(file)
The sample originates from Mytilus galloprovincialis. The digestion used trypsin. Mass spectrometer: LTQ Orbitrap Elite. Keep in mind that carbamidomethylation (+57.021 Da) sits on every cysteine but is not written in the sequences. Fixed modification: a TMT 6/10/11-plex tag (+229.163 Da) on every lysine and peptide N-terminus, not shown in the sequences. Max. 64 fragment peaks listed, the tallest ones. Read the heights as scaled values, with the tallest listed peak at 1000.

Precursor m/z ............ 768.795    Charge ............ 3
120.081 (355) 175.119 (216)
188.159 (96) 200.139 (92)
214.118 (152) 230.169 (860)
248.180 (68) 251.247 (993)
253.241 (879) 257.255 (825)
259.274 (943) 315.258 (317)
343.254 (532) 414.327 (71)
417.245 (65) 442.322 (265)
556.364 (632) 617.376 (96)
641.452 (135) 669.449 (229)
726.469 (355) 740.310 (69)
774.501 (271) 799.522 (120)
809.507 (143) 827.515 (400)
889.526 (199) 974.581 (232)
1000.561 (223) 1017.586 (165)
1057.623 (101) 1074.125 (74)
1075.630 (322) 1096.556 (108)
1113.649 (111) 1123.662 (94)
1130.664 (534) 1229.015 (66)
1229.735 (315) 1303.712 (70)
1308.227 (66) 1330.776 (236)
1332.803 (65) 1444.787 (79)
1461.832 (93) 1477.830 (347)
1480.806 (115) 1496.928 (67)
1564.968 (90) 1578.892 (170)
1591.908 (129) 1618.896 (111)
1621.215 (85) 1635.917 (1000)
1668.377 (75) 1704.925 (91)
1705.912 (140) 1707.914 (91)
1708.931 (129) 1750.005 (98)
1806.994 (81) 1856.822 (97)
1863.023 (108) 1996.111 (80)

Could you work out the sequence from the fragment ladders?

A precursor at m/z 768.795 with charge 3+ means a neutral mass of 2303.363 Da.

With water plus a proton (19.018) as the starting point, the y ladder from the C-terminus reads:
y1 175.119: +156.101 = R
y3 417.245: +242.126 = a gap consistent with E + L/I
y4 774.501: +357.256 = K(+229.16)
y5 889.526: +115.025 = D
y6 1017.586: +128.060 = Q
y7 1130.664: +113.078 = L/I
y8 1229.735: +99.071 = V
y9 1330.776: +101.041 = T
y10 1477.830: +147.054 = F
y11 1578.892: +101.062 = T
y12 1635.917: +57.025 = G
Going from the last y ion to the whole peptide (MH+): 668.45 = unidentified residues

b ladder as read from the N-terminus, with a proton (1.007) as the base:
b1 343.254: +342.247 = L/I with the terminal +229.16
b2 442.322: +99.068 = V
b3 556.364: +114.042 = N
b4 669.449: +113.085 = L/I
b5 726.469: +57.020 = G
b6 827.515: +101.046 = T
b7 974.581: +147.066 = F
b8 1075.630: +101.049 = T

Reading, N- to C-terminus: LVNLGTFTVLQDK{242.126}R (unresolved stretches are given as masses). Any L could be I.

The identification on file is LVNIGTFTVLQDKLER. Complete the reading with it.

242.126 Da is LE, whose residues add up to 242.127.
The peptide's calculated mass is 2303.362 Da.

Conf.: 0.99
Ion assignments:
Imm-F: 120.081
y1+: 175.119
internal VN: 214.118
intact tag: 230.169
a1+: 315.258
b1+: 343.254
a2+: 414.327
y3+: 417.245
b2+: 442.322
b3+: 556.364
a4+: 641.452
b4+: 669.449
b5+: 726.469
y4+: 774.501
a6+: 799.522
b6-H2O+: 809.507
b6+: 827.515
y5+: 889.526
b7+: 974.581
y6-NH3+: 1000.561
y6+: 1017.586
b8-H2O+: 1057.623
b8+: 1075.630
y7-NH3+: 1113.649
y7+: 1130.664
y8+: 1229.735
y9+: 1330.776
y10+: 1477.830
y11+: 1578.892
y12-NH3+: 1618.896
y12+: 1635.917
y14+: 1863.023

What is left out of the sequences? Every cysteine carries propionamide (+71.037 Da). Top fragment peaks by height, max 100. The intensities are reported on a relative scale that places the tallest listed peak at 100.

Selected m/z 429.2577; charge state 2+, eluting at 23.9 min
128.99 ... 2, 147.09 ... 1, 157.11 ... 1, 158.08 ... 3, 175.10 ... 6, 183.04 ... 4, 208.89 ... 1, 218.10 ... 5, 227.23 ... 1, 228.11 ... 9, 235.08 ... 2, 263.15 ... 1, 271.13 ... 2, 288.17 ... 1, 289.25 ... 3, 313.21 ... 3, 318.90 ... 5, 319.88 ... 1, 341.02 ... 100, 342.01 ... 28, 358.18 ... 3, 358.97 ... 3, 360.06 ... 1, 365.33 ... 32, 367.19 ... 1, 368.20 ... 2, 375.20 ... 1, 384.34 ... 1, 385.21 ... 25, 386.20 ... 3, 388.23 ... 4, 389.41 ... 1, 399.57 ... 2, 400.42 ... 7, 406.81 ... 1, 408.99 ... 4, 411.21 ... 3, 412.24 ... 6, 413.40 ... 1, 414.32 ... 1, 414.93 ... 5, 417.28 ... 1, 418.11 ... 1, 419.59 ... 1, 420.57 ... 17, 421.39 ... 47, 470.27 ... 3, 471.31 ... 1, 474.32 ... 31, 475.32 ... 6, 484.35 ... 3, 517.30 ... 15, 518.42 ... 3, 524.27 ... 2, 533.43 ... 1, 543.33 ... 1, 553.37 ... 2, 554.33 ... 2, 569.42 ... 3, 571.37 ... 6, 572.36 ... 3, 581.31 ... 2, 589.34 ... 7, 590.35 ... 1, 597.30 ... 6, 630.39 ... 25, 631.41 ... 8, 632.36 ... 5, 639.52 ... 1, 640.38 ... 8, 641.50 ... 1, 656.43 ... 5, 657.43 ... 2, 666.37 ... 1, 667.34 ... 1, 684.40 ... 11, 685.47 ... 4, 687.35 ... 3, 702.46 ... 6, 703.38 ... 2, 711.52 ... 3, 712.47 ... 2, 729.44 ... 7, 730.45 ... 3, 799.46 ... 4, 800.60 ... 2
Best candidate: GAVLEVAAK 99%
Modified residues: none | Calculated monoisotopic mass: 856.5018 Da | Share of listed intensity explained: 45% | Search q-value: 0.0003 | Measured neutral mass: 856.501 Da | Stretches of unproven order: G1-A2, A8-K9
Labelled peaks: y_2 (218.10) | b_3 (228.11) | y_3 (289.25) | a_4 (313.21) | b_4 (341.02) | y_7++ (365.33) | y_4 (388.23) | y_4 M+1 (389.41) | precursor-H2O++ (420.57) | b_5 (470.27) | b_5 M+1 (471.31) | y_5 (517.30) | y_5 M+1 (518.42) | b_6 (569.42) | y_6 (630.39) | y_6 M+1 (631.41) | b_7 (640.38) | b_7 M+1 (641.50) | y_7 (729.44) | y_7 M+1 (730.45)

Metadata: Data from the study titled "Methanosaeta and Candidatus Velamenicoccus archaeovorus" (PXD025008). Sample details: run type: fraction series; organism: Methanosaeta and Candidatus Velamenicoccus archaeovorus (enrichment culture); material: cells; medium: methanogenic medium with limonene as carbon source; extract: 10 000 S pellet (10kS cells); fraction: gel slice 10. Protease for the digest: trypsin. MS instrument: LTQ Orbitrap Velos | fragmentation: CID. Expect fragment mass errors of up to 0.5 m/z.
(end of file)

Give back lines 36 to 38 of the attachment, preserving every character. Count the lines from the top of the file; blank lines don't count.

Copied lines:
A precursor at m/z 768.795 with charge 3+ means a neutral mass of 2303.363 Da.

With water plus a proton (19.018) as the starting point, the y ladder from the C-terminus reads:
y1 175.119: +156.101 = R